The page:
Let’s Look at the Farmers’ Rights Act
Updated: Jul 9, 2020
This post should not constitute legal advice or lobbying for or against this piece of legislation. The purpose of this post is to review the possible implications of proposed legislation.
Recently, the Maryland General Assembly’s House of Delegates and Senate both introduced legislation entitled Farmers’ Rights Act (HB 1019 & SB 532). If enacted,how would the legislation potentially impact Maryland agriculture? Let’s take a look at it today and see.
The Farmers’ Rights Act (the Act) would require the use of a regulated livestock production contract in agriculture. A livestock production contract, for those unfamiliar with the term, is when a producer agrees to feed and care for livestock owned by a contractor in return for money. The Act is similar to one enacted in Minnesota in 1999 and a proposed model law called the “Producer Protection Act” (PPA) which captured features of Minnesota’s law and other states’ laws regulating production contracts.
Similarities Between the Act, PPA, and Minnesota’s Law
The Act, as proposed in Maryland, is directed only towards livestock production contracts as opposed the PPA and Minnesota’s law which are also directed towards all grain and livestock production contracts. Production contracts are not just instruments utilized by the livestock sector but also by vegetable and grain contractors. So if you are to review the PPA or Minnesota’s law, bear in mind those laws are broader than Maryland’s proposed Act.
The Act, the PPA, and Minnesota’s law require an initial cover sheet disclosing the material risks of entering into the contract. The Act would allow the disclosure of risks to be developed in cooperation with producers or producer organizations. The disclosure would need to be clear and easy to understand by a producer. All three laws require a cover sheet reminding a producer that a legal contract is binding, along with an index of major sections (such as names of parties, definitions, provisions governing termination, cancellation, and renewal, duties and obligations of the parties, etc). All three laws also require that a livestock production contract be written so a person of average intelligence, education, and experience in the industry could understand it.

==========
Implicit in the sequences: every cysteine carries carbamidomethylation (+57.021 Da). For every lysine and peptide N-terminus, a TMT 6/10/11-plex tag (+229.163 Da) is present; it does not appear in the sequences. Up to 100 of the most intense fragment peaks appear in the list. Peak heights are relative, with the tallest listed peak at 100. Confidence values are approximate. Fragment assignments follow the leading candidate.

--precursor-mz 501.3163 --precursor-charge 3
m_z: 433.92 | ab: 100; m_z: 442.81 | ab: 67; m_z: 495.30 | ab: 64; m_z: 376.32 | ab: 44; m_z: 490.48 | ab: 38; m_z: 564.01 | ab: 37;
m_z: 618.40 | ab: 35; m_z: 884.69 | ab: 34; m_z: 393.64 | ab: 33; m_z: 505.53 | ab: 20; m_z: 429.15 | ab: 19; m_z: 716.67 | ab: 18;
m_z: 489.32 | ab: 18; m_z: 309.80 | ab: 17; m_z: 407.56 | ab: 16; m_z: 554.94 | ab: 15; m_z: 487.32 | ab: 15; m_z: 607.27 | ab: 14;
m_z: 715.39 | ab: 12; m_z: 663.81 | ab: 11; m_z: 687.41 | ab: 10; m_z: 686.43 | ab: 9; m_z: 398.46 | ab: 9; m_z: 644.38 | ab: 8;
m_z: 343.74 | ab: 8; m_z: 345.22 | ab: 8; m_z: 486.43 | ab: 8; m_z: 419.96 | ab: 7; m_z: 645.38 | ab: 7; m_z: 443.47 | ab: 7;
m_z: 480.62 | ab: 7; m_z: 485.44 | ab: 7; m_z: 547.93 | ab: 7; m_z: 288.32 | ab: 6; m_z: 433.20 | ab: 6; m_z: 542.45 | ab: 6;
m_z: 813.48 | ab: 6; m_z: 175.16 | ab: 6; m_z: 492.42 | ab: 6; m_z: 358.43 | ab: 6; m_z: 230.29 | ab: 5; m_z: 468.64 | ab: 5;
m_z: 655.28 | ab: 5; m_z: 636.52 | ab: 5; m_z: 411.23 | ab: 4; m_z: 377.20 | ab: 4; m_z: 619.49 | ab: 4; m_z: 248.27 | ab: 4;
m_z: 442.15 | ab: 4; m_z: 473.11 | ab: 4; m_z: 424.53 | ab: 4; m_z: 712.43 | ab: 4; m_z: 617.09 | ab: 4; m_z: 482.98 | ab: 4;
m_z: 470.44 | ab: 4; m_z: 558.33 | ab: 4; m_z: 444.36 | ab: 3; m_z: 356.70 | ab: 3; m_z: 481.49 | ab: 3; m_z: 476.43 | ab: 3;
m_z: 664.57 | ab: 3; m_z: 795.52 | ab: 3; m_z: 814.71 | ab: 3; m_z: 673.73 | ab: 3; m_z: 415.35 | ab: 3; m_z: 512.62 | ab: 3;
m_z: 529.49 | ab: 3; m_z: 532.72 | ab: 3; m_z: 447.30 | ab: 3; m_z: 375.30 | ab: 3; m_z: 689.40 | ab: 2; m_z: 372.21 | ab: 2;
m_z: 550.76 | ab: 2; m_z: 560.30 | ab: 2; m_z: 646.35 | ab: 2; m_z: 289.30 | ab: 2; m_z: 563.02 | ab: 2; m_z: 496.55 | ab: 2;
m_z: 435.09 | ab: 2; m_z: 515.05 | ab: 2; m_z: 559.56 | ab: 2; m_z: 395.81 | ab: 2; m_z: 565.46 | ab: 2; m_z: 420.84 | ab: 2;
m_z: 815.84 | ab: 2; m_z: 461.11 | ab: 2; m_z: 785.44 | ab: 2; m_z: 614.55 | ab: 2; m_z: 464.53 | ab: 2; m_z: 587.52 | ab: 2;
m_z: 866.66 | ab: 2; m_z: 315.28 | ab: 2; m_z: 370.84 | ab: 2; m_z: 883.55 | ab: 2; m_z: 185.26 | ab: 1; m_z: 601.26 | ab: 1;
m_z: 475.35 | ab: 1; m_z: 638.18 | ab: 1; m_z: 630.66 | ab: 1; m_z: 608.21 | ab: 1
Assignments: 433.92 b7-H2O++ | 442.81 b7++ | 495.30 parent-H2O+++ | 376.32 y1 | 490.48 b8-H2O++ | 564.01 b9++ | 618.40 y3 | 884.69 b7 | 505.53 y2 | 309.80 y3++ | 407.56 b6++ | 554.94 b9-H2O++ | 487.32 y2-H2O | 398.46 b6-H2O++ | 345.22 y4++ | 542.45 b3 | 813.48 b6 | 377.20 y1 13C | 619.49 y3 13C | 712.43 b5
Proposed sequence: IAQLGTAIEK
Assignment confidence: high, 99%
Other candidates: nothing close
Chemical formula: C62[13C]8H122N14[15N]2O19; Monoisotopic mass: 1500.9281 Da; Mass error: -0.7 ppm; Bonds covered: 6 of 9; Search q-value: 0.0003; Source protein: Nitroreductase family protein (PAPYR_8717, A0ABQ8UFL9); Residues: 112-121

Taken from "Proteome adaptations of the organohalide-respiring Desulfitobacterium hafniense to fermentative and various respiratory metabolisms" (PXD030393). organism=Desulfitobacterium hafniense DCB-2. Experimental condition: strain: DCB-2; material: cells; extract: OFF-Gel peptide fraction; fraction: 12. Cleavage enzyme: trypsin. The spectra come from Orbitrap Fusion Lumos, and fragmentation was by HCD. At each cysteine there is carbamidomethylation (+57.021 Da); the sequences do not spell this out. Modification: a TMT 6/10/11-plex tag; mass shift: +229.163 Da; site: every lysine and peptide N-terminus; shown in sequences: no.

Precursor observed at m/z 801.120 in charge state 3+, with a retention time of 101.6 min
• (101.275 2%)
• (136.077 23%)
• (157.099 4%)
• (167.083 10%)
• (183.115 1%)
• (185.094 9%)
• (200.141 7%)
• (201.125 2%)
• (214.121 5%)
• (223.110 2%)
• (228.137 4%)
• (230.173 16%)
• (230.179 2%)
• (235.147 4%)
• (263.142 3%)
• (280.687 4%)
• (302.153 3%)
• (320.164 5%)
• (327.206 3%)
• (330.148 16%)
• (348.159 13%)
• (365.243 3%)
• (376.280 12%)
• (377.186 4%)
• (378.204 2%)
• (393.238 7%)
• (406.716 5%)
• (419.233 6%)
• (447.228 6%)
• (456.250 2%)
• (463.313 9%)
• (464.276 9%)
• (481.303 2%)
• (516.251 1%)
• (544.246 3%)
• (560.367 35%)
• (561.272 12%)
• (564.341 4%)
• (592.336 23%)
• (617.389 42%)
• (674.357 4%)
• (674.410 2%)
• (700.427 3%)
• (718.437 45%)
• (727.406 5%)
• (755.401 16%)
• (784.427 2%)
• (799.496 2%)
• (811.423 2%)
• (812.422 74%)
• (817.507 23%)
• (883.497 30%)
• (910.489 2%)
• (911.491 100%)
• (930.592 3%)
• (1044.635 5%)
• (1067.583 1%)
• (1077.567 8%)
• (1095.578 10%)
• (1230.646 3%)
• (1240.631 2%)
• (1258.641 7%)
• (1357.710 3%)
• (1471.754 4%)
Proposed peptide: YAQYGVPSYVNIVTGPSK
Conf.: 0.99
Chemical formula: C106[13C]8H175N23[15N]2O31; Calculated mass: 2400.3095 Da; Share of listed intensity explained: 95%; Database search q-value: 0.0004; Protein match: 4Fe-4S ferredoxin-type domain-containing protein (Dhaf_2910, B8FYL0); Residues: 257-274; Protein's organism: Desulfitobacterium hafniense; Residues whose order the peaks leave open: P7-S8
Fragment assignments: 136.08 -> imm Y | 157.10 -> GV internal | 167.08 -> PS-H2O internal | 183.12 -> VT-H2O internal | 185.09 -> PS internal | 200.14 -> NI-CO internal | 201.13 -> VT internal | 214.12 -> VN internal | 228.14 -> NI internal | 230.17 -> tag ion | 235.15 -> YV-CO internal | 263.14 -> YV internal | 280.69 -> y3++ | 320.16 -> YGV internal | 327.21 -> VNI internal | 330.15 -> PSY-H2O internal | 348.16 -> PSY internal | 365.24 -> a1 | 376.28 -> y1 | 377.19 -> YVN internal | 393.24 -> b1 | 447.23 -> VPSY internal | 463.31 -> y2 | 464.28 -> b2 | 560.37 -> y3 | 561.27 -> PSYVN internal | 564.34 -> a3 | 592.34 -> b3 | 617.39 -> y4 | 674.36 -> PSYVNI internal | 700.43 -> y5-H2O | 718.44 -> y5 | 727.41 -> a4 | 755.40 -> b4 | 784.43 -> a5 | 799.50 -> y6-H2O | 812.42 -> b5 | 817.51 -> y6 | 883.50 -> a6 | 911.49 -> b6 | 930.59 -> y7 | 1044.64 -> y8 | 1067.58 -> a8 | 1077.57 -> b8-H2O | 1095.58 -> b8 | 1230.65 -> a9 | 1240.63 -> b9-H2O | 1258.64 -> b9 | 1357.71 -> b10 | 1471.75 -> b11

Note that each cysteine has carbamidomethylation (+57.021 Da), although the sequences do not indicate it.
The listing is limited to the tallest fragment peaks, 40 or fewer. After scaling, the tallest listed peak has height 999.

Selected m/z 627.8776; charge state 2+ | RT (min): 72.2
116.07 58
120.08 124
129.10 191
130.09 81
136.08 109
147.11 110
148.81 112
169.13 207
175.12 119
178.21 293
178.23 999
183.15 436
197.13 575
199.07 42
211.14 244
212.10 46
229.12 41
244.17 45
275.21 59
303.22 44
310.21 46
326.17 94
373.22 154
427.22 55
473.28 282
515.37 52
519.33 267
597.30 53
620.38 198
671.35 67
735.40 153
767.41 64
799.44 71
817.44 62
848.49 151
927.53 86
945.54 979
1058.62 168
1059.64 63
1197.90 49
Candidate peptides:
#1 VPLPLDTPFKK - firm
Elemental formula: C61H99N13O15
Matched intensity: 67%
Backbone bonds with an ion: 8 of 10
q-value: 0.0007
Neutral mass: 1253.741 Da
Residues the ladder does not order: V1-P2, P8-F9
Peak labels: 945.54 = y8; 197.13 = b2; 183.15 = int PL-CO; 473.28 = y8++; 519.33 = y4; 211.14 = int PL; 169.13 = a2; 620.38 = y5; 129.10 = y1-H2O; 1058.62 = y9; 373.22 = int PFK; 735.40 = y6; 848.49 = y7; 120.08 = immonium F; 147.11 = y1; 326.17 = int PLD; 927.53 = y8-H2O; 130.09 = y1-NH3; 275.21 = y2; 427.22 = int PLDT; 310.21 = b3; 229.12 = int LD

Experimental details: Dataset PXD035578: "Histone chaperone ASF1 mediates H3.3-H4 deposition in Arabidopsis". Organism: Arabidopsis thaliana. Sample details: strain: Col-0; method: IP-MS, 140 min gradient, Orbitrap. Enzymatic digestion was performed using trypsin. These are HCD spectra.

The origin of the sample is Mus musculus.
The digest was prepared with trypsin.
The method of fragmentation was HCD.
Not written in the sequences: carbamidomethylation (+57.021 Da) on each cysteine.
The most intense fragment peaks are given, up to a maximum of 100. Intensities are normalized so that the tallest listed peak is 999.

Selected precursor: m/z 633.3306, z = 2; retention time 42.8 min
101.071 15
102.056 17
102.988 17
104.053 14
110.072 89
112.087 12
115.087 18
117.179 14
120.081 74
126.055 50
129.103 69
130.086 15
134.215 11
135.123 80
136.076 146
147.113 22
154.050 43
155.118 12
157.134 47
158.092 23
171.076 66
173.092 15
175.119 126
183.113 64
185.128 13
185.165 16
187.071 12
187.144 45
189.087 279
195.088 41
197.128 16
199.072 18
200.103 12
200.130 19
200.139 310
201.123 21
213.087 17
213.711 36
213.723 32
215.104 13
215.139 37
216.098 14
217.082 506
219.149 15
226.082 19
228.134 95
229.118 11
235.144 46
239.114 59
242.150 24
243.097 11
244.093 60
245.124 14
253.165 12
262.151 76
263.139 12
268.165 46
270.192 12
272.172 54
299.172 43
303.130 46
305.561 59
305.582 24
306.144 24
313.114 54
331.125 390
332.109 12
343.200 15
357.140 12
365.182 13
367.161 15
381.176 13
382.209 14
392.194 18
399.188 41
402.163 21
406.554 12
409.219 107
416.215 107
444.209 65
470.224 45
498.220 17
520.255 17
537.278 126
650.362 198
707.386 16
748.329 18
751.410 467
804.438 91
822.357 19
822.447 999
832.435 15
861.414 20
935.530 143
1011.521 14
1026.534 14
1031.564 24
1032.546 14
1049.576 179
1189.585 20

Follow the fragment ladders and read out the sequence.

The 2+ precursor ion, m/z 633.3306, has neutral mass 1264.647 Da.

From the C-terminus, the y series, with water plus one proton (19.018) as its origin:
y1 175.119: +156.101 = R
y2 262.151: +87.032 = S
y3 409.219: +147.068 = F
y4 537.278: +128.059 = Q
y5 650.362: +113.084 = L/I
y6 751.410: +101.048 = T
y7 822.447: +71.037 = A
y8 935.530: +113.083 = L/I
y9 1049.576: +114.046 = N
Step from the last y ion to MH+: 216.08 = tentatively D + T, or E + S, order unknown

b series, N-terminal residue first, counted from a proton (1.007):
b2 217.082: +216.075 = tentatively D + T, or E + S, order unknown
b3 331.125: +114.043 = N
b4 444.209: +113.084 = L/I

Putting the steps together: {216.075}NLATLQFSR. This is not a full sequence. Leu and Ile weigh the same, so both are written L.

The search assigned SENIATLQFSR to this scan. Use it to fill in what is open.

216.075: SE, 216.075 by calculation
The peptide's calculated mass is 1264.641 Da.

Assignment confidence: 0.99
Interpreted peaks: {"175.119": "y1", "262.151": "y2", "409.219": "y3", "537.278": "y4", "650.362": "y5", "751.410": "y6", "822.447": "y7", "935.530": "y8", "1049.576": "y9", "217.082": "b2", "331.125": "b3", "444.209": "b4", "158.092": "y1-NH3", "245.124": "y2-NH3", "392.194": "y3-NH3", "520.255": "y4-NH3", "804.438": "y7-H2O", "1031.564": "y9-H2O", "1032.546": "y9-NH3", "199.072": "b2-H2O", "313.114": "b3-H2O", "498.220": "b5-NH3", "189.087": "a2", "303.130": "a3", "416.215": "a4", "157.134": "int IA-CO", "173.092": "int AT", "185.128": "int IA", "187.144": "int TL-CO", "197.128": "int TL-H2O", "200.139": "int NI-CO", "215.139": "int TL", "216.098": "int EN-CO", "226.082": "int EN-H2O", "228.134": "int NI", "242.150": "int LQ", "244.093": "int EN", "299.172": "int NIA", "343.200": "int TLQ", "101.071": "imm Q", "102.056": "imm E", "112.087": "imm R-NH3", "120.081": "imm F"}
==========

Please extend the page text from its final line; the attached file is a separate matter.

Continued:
Review by State Official
In Maryland, the Attorney General would review livestock production contracts.
To ensure the livestock production contract complies with the requirements of the law, the Act, Minnesota’s law, and the PPA all require review by a state official. Minnesota requires review by the Commissioner of Agriculture (similar to our Secretary of Agriculture). The PPA allows a state to pick the head of the state’s department of agriculture or the state’s Attorney General. As proposed, the Act would require Maryland’s Attorney General to review production contracts to ensure the contracts are easily readable. In all three, the decisions of the review are final and not reviewable by a court.
Waiving the Act
The Act would not allow a party to a livestock production contract to waive required language from the Act. For example, a party could not waive the cover sheet requirement or other requirements discussed above. This is similar to requirements in the PPA and Minnesota’s law. The Act would also allow a producer three days to cancel the contract (commonly called a “three day cooling off period”) which is similar to Minnesota’s law and the PPA.
Choice of Law